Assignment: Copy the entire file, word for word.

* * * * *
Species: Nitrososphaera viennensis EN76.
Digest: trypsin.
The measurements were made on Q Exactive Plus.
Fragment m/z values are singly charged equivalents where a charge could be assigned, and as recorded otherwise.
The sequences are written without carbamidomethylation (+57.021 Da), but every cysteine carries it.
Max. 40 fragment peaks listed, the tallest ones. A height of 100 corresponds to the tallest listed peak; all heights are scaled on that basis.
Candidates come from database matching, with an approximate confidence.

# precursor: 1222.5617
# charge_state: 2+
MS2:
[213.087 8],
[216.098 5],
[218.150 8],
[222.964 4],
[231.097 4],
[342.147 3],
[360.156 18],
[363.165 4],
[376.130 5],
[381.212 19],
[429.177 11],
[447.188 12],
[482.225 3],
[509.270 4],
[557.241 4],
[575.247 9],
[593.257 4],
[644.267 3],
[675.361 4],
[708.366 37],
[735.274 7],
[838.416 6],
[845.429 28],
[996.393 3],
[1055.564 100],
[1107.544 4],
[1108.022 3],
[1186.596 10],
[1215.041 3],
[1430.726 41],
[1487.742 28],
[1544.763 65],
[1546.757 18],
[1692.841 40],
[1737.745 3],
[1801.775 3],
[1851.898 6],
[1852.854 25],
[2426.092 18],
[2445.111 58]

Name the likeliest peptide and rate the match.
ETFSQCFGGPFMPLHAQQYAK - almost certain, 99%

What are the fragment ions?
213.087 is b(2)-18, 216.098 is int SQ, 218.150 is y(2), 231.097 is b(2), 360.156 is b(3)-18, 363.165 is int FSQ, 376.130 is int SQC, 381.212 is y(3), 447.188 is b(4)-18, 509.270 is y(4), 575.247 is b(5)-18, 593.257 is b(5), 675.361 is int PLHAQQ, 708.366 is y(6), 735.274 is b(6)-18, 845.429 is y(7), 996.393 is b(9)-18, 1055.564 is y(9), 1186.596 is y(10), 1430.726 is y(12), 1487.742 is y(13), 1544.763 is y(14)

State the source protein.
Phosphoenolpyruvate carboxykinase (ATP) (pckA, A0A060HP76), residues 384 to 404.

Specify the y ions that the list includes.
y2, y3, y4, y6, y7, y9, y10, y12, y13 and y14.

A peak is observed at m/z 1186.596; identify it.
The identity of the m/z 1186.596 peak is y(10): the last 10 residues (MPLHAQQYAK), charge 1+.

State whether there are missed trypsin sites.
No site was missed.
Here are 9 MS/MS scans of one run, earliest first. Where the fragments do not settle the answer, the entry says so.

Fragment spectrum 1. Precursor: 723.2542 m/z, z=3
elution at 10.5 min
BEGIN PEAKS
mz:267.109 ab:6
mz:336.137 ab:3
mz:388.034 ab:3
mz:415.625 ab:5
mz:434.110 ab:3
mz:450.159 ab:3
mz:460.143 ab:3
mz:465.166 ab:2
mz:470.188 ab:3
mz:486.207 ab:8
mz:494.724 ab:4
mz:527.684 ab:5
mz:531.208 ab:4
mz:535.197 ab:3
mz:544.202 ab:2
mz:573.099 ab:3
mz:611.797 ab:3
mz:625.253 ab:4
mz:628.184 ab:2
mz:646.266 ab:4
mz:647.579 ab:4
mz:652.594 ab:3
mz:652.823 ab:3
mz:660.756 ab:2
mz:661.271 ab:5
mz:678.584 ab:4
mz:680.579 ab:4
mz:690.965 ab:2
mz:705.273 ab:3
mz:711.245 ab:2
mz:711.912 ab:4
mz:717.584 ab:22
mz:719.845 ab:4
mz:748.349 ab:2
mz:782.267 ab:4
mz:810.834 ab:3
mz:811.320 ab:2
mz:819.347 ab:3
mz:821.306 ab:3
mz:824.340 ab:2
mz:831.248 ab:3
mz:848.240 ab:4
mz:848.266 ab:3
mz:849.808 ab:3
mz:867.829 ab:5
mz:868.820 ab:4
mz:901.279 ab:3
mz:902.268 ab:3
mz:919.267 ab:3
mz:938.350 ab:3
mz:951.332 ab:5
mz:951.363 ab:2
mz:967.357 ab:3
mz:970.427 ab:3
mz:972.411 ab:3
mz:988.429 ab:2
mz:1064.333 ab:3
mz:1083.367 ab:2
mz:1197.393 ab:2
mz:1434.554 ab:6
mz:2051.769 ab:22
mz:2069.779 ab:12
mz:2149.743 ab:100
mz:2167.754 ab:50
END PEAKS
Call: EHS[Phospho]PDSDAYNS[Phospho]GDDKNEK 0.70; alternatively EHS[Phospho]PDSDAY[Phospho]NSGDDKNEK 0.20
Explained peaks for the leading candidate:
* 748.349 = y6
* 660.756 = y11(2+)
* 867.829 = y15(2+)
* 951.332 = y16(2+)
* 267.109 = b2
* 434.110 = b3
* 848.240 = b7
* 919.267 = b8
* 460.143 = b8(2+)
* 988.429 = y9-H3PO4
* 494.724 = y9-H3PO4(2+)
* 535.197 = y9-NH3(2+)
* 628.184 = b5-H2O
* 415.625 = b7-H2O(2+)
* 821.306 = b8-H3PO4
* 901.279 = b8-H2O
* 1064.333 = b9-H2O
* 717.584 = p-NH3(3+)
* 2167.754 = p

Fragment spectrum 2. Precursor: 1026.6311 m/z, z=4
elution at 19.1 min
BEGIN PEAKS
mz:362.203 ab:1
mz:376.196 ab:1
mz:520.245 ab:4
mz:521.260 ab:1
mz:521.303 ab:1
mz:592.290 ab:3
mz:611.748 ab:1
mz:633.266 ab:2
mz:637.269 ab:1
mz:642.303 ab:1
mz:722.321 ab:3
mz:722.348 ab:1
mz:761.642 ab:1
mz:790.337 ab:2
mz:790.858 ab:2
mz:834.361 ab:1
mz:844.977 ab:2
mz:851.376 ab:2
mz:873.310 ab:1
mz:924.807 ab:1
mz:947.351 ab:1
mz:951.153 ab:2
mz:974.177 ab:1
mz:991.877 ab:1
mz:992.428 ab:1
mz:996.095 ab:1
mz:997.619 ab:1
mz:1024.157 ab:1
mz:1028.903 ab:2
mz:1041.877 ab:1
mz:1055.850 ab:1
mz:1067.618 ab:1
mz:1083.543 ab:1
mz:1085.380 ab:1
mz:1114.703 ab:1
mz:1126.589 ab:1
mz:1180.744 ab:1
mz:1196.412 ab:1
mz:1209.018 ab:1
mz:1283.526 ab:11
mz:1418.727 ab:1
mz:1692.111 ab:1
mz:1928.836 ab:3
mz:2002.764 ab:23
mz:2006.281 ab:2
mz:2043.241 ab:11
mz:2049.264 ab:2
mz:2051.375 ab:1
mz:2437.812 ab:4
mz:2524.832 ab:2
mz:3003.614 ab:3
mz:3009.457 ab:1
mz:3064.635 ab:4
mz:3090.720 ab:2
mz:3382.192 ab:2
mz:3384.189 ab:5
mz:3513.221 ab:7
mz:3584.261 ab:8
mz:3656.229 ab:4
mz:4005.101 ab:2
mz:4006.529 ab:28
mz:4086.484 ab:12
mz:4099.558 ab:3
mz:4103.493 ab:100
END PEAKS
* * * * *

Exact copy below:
Species: Nitrososphaera viennensis EN76.
Digest: trypsin.
The measurements were made on Q Exactive Plus.
Fragment m/z values are singly charged equivalents where a charge could be assigned, and as recorded otherwise.
The sequences are written without carbamidomethylation (+57.021 Da), but every cysteine carries it.
Max. 40 fragment peaks listed, the tallest ones. A height of 100 corresponds to the tallest listed peak; all heights are scaled on that basis.
Candidates come from database matching, with an approximate confidence.

# precursor: 1222.5617
# charge_state: 2+
MS2:
[213.087 8],
[216.098 5],
[218.150 8],
[222.964 4],
[231.097 4],
[342.147 3],
[360.156 18],
[363.165 4],
[376.130 5],
[381.212 19],
[429.177 11],
[447.188 12],
[482.225 3],
[509.270 4],
[557.241 4],
[575.247 9],
[593.257 4],
[644.267 3],
[675.361 4],
[708.366 37],
[735.274 7],
[838.416 6],
[845.429 28],
[996.393 3],
[1055.564 100],
[1107.544 4],
[1108.022 3],
[1186.596 10],
[1215.041 3],
[1430.726 41],
[1487.742 28],
[1544.763 65],
[1546.757 18],
[1692.841 40],
[1737.745 3],
[1801.775 3],
[1851.898 6],
[1852.854 25],
[2426.092 18],
[2445.111 58]

Name the likeliest peptide and rate the match.
ETFSQCFGGPFMPLHAQQYAK - almost certain, 99%

What are the fragment ions?
213.087 is b(2)-18, 216.098 is int SQ, 218.150 is y(2), 231.097 is b(2), 360.156 is b(3)-18, 363.165 is int FSQ, 376.130 is int SQC, 381.212 is y(3), 447.188 is b(4)-18, 509.270 is y(4), 575.247 is b(5)-18, 593.257 is b(5), 675.361 is int PLHAQQ, 708.366 is y(6), 735.274 is b(6)-18, 845.429 is y(7), 996.393 is b(9)-18, 1055.564 is y(9), 1186.596 is y(10), 1430.726 is y(12), 1487.742 is y(13), 1544.763 is y(14)

State the source protein.
Phosphoenolpyruvate carboxykinase (ATP) (pckA, A0A060HP76), residues 384 to 404.

Specify the y ions that the list includes.
y2, y3, y4, y6, y7, y9, y10, y12, y13 and y14.

A peak is observed at m/z 1186.596; identify it.
The identity of the m/z 1186.596 peak is y(10): the last 10 residues (MPLHAQQYAK), charge 1+.

State whether there are missed trypsin sites.
No site was missed.
Here are 9 MS/MS scans of one run, earliest first. Where the fragments do not settle the answer, the entry says so.

Fragment spectrum 1. Precursor: 723.2542 m/z, z=3
elution at 10.5 min
BEGIN PEAKS
mz:267.109 ab:6
mz:336.137 ab:3
mz:388.034 ab:3
mz:415.625 ab:5
mz:434.110 ab:3
mz:450.159 ab:3
mz:460.143 ab:3
mz:465.166 ab:2
mz:470.188 ab:3
mz:486.207 ab:8
mz:494.724 ab:4
mz:527.684 ab:5
mz:531.208 ab:4
mz:535.197 ab:3
mz:544.202 ab:2
mz:573.099 ab:3
mz:611.797 ab:3
mz:625.253 ab:4
mz:628.184 ab:2
mz:646.266 ab:4
mz:647.579 ab:4
mz:652.594 ab:3
mz:652.823 ab:3
mz:660.756 ab:2
mz:661.271 ab:5
mz:678.584 ab:4
mz:680.579 ab:4
mz:690.965 ab:2
mz:705.273 ab:3
mz:711.245 ab:2
mz:711.912 ab:4
mz:717.584 ab:22
mz:719.845 ab:4
mz:748.349 ab:2
mz:782.267 ab:4
mz:810.834 ab:3
mz:811.320 ab:2
mz:819.347 ab:3
mz:821.306 ab:3
mz:824.340 ab:2
mz:831.248 ab:3
mz:848.240 ab:4
mz:848.266 ab:3
mz:849.808 ab:3
mz:867.829 ab:5
mz:868.820 ab:4
mz:901.279 ab:3
mz:902.268 ab:3
mz:919.267 ab:3
mz:938.350 ab:3
mz:951.332 ab:5
mz:951.363 ab:2
mz:967.357 ab:3
mz:970.427 ab:3
mz:972.411 ab:3
mz:988.429 ab:2
mz:1064.333 ab:3
mz:1083.367 ab:2
mz:1197.393 ab:2
mz:1434.554 ab:6
mz:2051.769 ab:22
mz:2069.779 ab:12
mz:2149.743 ab:100
mz:2167.754 ab:50
END PEAKS
Call: EHS[Phospho]PDSDAYNS[Phospho]GDDKNEK 0.70; alternatively EHS[Phospho]PDSDAY[Phospho]NSGDDKNEK 0.20
Explained peaks for the leading candidate:
* 748.349 = y6
* 660.756 = y11(2+)
* 867.829 = y15(2+)
* 951.332 = y16(2+)
* 267.109 = b2
* 434.110 = b3
* 848.240 = b7
* 919.267 = b8
* 460.143 = b8(2+)
* 988.429 = y9-H3PO4
* 494.724 = y9-H3PO4(2+)
* 535.197 = y9-NH3(2+)
* 628.184 = b5-H2O
* 415.625 = b7-H2O(2+)
* 821.306 = b8-H3PO4
* 901.279 = b8-H2O
* 1064.333 = b9-H2O
* 717.584 = p-NH3(3+)
* 2167.754 = p

Fragment spectrum 2. Precursor: 1026.6311 m/z, z=4
elution at 19.1 min
BEGIN PEAKS
mz:362.203 ab:1
mz:376.196 ab:1
mz:520.245 ab:4
mz:521.260 ab:1
mz:521.303 ab:1
mz:592.290 ab:3
mz:611.748 ab:1
mz:633.266 ab:2
mz:637.269 ab:1
mz:642.303 ab:1
mz:722.321 ab:3
mz:722.348 ab:1
mz:761.642 ab:1
mz:790.337 ab:2
mz:790.858 ab:2
mz:834.361 ab:1
mz:844.977 ab:2
mz:851.376 ab:2
mz:873.310 ab:1
mz:924.807 ab:1
mz:947.351 ab:1
mz:951.153 ab:2
mz:974.177 ab:1
mz:991.877 ab:1
mz:992.428 ab:1
mz:996.095 ab:1
mz:997.619 ab:1
mz:1024.157 ab:1
mz:1028.903 ab:2
mz:1041.877 ab:1
mz:1055.850 ab:1
mz:1067.618 ab:1
mz:1083.543 ab:1
mz:1085.380 ab:1
mz:1114.703 ab:1
mz:1126.589 ab:1
mz:1180.744 ab:1
mz:1196.412 ab:1
mz:1209.018 ab:1
mz:1283.526 ab:11
mz:1418.727 ab:1
mz:1692.111 ab:1
mz:1928.836 ab:3
mz:2002.764 ab:23
mz:2006.281 ab:2
mz:2043.241 ab:11
mz:2049.264 ab:2
mz:2051.375 ab:1
mz:2437.812 ab:4
mz:2524.832 ab:2
mz:3003.614 ab:3
mz:3009.457 ab:1
mz:3064.635 ab:4
mz:3090.720 ab:2
mz:3382.192 ab:2
mz:3384.189 ab:5
mz:3513.221 ab:7
mz:3584.261 ab:8
mz:3656.229 ab:4
mz:4005.101 ab:2
mz:4006.529 ab:28
mz:4086.484 ab:12
mz:4099.558 ab:3
mz:4103.493 ab:100
END PEAKS